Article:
Of all the hallucinogenic substances known to humankind, DMT is surely one of the strangest. The trip induced by this drug, also known as the “spirit molecule,” which often lasts between 15 to 30 minutes, can include brilliant, overwhelming visual hallucinations. Many DMT users also report encountering and communicating with strange intelligent entities, often described as “light beings” or “machine elves,” during the trip.
Scientists don't really know why DMT users are far more likely to report encounters with mysterious entities than users of other hallucinogens, but a new study recently published in the Journal of Psychopharmacology may shed some light on this phenomenon.
Researchers from the Johns Hopkins Center for Psychedelic and Consciousness Research partnered with researchers from three other universities to conduct an online survey about DMT-induced entity encounter experiences. Over 10,000 subjects were recruited via online advertisements between February and December of 2018. After ruling out individuals who did not meet the criteria for the study, including those with diagnosed psychiatric disorders, researchers arrived at a pool of 2,561 subjects.
Subjects were asked to relate their most memorable encounter with an entity after smoking or vaporizing DMT. In addition to describing the experience, subjects were asked to complete a survey based on a standard questionnaire used to assess religious or near-death experiences. These questions asked participants to describe the entity they encountered and whether the experience changed the course of their lives.
Most subjects said the encounter was initiated by the entity, and most participants also said that they were not specifically hoping to encounter an entity while using DMT. Nearly every participant (99 percent) said they had an emotional response to the entity, and 58 percent said the entity had an emotional response to them. Nearly two-thirds of the subjects said the encounter seemed more real than everyday life, and 80 percent said they were able to communicate with the entity.
The participants' descriptions of their experiences are remarkably similar to near-death experiences, alien abduction and UFO encounter experiences, or religious encounters experienced by non-drug users. Much like these non-drug encounters, DMT users tend to describe these entities in non-specific terms, like “being,” “guide,” “spirit,” “alien,” or “helper.” Other similarities between the two types of encounters include people communicating with these entities telepathically or visually.
For most participants, these experiences were positive and even life-changing. Just over half of all respondents said their encounter was one of the top five most meaningful, spiritually significant, and psychologically insightful moments in their entire lives. Many respondents also reported positive changes in subjective well-being and life satisfaction that endured long beyond the experience. Over two-thirds (69 percent) of subjects said the entities gave them a message, task, or unique insight, and 20 percent said the entity gave them a prediction of the future.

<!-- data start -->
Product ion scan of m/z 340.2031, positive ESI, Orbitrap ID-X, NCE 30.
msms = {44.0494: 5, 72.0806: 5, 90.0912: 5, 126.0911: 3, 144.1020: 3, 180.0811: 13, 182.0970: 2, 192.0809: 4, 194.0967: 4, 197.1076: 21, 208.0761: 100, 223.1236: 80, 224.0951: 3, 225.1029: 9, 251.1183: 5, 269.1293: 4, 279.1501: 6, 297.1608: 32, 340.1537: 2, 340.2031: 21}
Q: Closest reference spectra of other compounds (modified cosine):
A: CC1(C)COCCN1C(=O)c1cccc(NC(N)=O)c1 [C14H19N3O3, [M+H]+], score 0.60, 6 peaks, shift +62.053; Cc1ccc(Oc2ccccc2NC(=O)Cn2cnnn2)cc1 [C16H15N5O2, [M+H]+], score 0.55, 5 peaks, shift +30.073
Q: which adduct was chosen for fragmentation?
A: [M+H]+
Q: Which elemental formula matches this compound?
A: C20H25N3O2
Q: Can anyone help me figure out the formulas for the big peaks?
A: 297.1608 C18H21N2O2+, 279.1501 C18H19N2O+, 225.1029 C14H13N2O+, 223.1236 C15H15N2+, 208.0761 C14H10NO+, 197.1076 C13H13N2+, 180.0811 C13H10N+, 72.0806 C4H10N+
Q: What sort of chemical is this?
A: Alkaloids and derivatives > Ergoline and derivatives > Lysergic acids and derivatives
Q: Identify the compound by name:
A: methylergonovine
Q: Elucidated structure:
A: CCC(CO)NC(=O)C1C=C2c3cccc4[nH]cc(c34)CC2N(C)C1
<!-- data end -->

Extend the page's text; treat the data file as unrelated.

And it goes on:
Prior to the experience, 55 percent of the respondents identified themselves as atheists, but following the encounter, only 26 percent said they were still atheists. Belief in an ultimate reality, higher power, God, or other divinity increased from 36 percent before the experience to 58 percent after. Three-quarters of subjects said they believed that the entity they encountered genuinely exists, and 72 percent said they are certain that the entity still exists after the experience.
Not every experience was positive, though. About a third of all participants reported that the experience was one of the top five most psychologically challenging happenings of their lives. Some participants (41 percent) reported feeling fear during the experience, and another 19 percent said they distrusted the entity. Still, in each of these cases, subjects reported that the predominant feeling of the experience was still positive.
Compared to other hallucinogens like psilocybin and LSD, substantial research on DMT does not exist yet. That said, the minimal research on DMT shows that it can decrease depression and make people more accepting. Other studies have even linked life-changing psychedelic experiences to long-term improvements in mental health.
“As such, it is possible that, under appropriate supportive set and setting conditions, DMT could show promise as an adjunct to therapy for people with mood and behavioral problems (e.g. depression and addiction),” the study authors concluded.
“However, regardless of whether or not DMT will be shown to have therapeutic efficacy, future double-blind human laboratory studies investigating dose-effects and correlated brain activity may provide a unique window into the psychological and biological nature of such anomalous subjective experiences of encounters with nonhuman entities that date back to the beginnings of recorded human history.”